Houston has had its share of urban boondoggles.
But for sheer boondogglery, the Port of Houston’s Bayport Cruise Ship Terminal may take the cake.
In so doing, it teaches us a valuable lesson for evaluating other potential boondoggles.
Years before the recent Houston Chronicle article, the Bayport Terminal’s story was well-known.
Clueless Port Commissioners authorized the expenditure of over $108 million to build the terminal on the Houston Ship Channel. The decision was dubious from the start.
First, the Commissioners spent taxpayers’ money without a commitment from any cruise lines to dock at the new terminal.
Moreover, they committed those funds when it was clear from the outset that it was much more profitable for cruise lines to dock a short ride down the road at the Port of Galveston, where ships could dock from, and depart into, the Gulf of Mexico. That saved the cruise lines the considerable time, risk and cost of traversing the Houston Ship Channel to dock at the Bayport Terminal.
So, the terminal sat completely empty for five years or so after construction was finished in 2008.
Then, the Port Commissioners compounded their boondoggle by giving in to the sunk cost fallacy.
Rather than simply walking away from the financial disaster, the Commissioners threw an additional $7 million or so at a couple of cruise lines to induce them to use the terminal.
The result? The terminal is still losing over a couple of million dollars annually. And now the cruise lines are pulling out because even Port of Houston-subsidized cruises from Bayport are not as profitable as those that depart from Galveston.
Now, that’s a boondoggle!
But what’s the lesson, you say?
Well, Harris County Commissioners are still trying to figure out what to do with the obsolescent Astrodome.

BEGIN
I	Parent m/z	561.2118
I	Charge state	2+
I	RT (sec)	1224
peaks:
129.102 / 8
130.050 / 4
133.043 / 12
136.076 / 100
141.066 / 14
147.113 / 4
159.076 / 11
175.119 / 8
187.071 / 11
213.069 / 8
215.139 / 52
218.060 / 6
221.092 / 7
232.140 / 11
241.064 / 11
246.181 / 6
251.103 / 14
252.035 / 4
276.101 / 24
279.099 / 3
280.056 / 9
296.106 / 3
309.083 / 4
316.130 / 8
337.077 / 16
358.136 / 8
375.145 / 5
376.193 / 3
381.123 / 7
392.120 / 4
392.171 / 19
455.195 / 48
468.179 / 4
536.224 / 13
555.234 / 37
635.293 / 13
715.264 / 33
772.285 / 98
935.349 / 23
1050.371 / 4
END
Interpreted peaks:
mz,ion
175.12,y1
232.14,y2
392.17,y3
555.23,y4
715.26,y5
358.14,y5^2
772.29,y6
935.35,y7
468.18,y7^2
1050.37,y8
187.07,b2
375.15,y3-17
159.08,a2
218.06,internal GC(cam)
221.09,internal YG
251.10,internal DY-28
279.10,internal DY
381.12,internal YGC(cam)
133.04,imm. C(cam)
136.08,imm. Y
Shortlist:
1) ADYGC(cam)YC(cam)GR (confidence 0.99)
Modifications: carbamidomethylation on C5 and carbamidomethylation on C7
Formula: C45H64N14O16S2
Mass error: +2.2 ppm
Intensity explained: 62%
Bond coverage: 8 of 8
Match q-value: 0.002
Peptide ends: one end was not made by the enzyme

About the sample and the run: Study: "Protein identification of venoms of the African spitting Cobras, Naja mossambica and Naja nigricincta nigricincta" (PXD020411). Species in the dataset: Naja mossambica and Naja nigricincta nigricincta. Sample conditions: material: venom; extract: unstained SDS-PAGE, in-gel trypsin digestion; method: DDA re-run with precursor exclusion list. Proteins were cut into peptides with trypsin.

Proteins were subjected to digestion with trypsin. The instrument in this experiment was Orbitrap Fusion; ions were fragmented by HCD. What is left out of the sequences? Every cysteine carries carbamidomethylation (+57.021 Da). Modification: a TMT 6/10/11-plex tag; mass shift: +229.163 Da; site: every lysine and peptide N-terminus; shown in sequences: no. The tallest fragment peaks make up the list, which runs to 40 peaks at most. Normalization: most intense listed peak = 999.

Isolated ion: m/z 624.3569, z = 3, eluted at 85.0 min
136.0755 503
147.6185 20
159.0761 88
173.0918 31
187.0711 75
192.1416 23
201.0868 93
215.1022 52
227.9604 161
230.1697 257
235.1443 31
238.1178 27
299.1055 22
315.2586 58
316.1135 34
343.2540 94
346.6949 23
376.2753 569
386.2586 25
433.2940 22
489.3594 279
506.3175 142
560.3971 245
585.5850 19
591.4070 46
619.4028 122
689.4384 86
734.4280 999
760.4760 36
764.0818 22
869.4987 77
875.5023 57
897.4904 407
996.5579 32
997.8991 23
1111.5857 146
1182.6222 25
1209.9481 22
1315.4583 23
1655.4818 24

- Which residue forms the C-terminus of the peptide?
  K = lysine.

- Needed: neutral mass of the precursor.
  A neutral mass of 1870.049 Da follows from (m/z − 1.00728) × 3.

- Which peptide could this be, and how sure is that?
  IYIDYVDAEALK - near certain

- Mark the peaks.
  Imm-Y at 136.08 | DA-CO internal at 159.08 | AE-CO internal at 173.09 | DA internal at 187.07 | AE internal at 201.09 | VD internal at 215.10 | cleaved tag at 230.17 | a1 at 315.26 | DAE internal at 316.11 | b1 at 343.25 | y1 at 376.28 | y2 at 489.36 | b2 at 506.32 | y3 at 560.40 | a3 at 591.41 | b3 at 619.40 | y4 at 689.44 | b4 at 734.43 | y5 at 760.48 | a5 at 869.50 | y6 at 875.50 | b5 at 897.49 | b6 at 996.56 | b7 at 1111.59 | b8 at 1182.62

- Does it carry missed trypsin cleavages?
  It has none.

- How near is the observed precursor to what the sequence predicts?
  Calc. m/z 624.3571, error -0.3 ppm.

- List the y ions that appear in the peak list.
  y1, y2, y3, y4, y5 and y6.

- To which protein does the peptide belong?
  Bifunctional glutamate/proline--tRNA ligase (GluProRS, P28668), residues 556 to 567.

I use the word “still” because the Commissioners have been dithering over what to do with the Dome since before I started this blog in early 2004. Their machinations have been the subject of a dozen or so posts on this blog over the years.
And let me say at the outset that I really like the Dome. It is an iconic structure and helped put Houston on the world map. Along with the Texas Medical Center, NASA, the oil & gas industry, the Port of Houston, the Houston Ship Channel, Houston Grand Opera, the Museum of Fine Arts, Houston Ballet, the Houston Symphony, the Alley Theater, the Rothko Chapel, the Menil Art Museum, Rice University, the University of Houston, the Galleria, etc.
You get my point – the Dome is an important part of Houston’s legacy.
But it’s still only a part of that very large legacy.
In my view, the main problem with the Dome is that its fate sits in the hands of County Commissioners, who have consistently made unwise decisions regarding the Dome throughout its existence.
Recently, County Judge Ed Emmett, a well-intentioned fellow, has proposed a nebulous public-private partnership to raise $250 million or so in donations to renovate the Dome into an indoor park that could host events and festivals year-round.
As is usually the case with boondoggles, the financial details of Emmett’s proposal remain sketchy. Nevertheless, Emmett is reasonably sure that the money can be raised.
Maybe so. But – as with the Bayport Terminal – who is going to pay the almost certain operating deficits of the Dome after the renovation is complete?
One of the problems with projects such as the Dome or the Bayport Terminal is that they “eat” money — air-conditioning a space as large as the Dome is not cheap.
And what is Emmett’s financial model for his Dome venture? No word on that yet.
So, the lesson. Remember to ask yourself Peter Gordon’s three elegantly simple questions when confronted with government projects such as renovation of the Dome:
1) At what cost?
2) Compared to what? and
3) How do you know?
If we answer those questions honestly – and require the Commissioners to do so as well – perhaps we can avoid having the Dome join the Bayport Cruise Terminal as one of Houston’s biggest – and most embarrassing — urban boondoggles.
You need only watch the first 15 minutes or so of this to know that a grave injustice took place.